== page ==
What’s the best type of studio microphone to use for drums? The one in your hand, goes the old saying. But, as you’re probably aware, drum kits produce an extremely wide-ranging set of frequencies, from very low to very high. Add in the fact that your kit is a collection of single drums – usually requiring their own individual mics – and suddenly the cost of that studio classic mic you’ve been eyeing up is multiplied. That’s where the best drum mic kits come in.
While these kits aren’t always compiled with budget in mind, buying a set of mics to cover your whole kit will often save you money. Not only that, these sets will save you the hassle of having to select mics for each part of your kit. So, whether you’re looking for the best drum mic sets for recording or performing live, take a look at our 10 favourite options below. We’ve included some buying advice in this guide too. Just hit the button above.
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Best drum mic kits: Our top picks
For maximum fidelity, the Earthworks DK7 drum mic kit is hard to beat. But beware: with great power comes great responsibility, and the mics in this set will capture your drums very accurately. If you’re just starting out miking your kit, then Audix’s DP7 will take some of the legwork out of your sonic crafting. The voicing is more forgiving, enabling you to achieve easier ‘plug-and-play’ results.
The Lewitt DTP Beat Kit Pro 7 covers a lot of ground for the money and will give you flexibility as you progress or if you’re capturing different drum sounds. AKG’s Drum Set Premium offers tried-and-tested industry standards in a neat, quality package, while the options from Shure and Audio-Technica are great budget choices.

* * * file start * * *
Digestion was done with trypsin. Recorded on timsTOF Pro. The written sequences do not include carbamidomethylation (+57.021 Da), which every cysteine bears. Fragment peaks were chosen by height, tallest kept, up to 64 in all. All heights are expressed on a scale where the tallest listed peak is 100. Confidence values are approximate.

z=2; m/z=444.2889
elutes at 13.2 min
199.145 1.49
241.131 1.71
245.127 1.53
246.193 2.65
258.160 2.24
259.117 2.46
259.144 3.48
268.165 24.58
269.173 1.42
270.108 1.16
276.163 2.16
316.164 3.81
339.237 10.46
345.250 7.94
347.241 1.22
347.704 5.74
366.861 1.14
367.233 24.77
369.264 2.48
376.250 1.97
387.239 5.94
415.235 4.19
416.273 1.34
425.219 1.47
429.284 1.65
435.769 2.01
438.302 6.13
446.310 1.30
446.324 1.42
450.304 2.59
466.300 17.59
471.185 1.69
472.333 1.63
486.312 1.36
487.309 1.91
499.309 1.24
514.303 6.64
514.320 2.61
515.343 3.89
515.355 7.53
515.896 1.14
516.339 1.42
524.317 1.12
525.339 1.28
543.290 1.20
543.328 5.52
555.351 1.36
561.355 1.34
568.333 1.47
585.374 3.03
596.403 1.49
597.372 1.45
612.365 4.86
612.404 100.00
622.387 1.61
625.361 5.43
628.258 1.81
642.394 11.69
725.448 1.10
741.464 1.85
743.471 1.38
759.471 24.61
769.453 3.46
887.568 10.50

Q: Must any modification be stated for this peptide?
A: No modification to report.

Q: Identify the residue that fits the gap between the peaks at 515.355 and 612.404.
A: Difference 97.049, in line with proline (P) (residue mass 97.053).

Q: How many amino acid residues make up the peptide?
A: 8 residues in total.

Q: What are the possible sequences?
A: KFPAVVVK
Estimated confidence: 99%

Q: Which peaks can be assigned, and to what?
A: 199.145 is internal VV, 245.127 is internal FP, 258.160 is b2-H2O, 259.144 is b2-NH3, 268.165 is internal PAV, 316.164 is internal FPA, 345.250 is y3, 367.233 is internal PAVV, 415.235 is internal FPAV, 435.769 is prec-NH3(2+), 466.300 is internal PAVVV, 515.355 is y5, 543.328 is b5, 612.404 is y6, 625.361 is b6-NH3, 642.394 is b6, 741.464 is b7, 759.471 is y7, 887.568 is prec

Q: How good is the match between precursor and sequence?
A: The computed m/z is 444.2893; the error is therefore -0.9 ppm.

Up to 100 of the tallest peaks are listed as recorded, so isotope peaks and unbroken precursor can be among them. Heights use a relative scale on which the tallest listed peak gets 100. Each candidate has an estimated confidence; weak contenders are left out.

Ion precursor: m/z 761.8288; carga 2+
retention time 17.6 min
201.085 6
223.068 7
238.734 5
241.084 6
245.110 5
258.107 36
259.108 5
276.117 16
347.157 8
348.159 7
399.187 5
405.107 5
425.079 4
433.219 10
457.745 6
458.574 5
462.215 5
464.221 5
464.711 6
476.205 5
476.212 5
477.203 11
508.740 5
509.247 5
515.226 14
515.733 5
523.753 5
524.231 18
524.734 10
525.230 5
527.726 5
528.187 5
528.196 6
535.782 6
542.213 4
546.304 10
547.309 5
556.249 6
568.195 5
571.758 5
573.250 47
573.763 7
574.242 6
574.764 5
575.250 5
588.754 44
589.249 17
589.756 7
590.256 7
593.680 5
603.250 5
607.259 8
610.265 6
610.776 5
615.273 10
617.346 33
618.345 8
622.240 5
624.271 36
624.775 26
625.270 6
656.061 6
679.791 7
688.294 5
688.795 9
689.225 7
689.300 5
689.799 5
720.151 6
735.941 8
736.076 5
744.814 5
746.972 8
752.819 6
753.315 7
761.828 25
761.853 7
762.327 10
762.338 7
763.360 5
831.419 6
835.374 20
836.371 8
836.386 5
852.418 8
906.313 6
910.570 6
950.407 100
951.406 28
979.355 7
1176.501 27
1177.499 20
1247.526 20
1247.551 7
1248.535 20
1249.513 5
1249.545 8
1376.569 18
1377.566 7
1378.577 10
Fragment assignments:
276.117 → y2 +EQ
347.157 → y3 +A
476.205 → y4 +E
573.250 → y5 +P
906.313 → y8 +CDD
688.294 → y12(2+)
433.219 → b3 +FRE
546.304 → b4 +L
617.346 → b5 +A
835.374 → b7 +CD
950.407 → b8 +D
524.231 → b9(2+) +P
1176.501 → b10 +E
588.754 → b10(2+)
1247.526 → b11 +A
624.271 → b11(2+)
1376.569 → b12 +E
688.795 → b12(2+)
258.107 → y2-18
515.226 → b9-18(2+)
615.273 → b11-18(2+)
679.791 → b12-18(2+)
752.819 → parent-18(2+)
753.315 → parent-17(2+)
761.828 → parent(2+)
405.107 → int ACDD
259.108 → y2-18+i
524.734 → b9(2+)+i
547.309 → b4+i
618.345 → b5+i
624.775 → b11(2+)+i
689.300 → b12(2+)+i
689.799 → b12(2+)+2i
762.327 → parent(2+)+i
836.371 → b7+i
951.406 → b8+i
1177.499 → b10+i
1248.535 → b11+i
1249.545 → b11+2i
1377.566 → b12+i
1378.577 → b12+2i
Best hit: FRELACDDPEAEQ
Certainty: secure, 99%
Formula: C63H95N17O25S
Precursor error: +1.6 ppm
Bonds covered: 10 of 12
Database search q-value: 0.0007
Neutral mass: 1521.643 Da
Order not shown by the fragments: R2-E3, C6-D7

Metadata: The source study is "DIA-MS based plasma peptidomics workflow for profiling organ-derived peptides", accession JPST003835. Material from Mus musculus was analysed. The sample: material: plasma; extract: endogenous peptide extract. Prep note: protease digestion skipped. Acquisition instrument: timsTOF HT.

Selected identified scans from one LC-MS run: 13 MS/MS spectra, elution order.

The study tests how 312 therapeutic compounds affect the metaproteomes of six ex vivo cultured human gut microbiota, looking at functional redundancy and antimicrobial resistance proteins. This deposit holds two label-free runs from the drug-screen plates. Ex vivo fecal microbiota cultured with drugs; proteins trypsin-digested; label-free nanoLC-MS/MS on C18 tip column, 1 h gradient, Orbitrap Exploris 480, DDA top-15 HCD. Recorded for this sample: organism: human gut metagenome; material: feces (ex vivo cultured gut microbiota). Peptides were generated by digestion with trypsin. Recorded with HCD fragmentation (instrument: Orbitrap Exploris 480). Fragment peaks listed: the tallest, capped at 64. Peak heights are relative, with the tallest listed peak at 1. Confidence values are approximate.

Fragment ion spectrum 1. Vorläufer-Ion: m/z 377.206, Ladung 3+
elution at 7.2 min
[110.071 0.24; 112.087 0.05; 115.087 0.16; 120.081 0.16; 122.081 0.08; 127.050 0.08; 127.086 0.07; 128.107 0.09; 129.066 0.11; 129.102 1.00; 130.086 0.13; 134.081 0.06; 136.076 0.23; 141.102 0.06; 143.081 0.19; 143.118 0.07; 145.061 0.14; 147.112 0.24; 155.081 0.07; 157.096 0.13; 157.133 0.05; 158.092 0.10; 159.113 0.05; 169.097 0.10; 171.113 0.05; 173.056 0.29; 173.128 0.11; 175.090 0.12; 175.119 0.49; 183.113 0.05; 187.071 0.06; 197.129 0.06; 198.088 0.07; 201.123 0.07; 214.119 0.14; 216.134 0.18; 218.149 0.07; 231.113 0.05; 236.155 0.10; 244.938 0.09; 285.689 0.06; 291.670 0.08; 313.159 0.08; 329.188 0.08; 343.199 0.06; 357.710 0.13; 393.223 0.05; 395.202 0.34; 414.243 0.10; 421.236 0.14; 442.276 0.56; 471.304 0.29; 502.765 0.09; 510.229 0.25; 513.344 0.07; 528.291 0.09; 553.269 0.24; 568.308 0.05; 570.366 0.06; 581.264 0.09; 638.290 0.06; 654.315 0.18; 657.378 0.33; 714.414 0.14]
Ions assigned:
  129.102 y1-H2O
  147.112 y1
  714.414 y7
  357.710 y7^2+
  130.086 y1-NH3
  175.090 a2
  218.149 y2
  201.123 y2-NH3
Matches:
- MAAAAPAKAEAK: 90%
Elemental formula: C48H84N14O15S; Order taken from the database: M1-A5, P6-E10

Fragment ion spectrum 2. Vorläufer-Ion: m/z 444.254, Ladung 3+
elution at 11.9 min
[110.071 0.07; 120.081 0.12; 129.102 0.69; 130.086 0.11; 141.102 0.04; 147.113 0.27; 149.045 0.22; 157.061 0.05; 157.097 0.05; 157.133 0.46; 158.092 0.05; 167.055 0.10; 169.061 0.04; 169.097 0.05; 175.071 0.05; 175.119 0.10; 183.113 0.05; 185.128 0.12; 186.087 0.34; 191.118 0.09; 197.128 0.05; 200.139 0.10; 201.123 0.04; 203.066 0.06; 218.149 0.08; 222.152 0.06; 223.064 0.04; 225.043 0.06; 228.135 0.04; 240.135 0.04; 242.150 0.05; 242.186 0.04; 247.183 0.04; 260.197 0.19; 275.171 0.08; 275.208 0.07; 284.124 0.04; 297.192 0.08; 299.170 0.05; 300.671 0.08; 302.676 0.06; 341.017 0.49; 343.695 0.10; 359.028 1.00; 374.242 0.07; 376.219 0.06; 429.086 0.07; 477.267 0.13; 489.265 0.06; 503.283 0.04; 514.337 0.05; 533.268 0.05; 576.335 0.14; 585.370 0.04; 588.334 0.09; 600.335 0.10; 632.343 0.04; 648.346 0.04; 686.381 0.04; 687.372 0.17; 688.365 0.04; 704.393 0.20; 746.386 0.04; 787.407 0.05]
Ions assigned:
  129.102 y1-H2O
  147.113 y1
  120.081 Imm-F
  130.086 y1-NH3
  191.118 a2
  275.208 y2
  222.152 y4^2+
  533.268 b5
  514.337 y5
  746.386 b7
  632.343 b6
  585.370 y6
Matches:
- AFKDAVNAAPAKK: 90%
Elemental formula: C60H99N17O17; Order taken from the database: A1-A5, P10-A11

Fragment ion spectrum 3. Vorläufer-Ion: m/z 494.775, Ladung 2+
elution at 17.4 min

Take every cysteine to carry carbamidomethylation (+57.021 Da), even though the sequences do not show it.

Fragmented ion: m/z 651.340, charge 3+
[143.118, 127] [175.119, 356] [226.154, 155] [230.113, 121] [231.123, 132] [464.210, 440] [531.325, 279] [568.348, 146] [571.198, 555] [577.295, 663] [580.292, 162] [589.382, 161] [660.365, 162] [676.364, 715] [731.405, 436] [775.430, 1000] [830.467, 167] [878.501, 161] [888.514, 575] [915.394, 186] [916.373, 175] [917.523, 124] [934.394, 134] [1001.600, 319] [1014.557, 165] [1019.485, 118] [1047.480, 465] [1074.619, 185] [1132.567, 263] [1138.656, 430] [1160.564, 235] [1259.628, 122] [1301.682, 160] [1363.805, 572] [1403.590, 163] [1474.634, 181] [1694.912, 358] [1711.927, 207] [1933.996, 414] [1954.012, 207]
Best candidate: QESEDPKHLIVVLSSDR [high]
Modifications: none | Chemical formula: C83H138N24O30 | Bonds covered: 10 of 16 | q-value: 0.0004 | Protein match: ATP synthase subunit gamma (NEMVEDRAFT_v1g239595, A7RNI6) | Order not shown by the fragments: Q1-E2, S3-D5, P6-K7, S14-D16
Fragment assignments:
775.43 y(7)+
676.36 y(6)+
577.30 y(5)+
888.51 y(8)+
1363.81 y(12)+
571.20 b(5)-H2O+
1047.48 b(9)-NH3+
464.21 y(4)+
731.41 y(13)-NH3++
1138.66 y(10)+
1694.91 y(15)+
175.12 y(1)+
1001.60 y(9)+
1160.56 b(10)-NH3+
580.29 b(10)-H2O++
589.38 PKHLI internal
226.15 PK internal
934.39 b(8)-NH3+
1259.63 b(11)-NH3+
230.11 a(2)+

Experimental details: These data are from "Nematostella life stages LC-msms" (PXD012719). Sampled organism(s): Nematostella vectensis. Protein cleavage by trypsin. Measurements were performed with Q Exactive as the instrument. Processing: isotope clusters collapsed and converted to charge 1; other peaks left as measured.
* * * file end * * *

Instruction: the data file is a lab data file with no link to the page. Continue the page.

Best drum mic kits: Product guide
Audix is famous for its ‘pre-EQ’d’ drum sounds, which cut some of the muddier frequencies our drum kits produce, while accentuating the areas that are home to punch, cut and sizzle.
The DP7 kit continues this theme with an array of Audix’s D-series microphones. There’s a D6 for bass drum, two D2s and a D4 for rack and floor toms, an i5 – arguably one of the best alternatives to Shure’s SM57 – for snare, and a pair of ADX51 condenser mics for use as overheads.
Some people prefer the versatility of a flatter frequency response, and Audix’s voicing may not be the best for vintage sounds. But there’s still a lot of versatility on offer, and as a straightforward, fast miking solution for achieving great modern pop, rock and metal sounds straight out of the box – both live and in the studio – the DP7 is hard to beat.
Read the full Audix DP7 review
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You can’t talk about drum mics without mentioning AKG – the manufacturer practically invented the format with its D12 and D112 bass drum mics. In the Drum Set Premium, you get AKG’s current iteration of the D12 – the D12 VR – as well as four D40 dynamic mics for your snare/toms, a pair of C214 large diaphragm condensers, and a C451 B condenser as a dedicated hi-hat mic.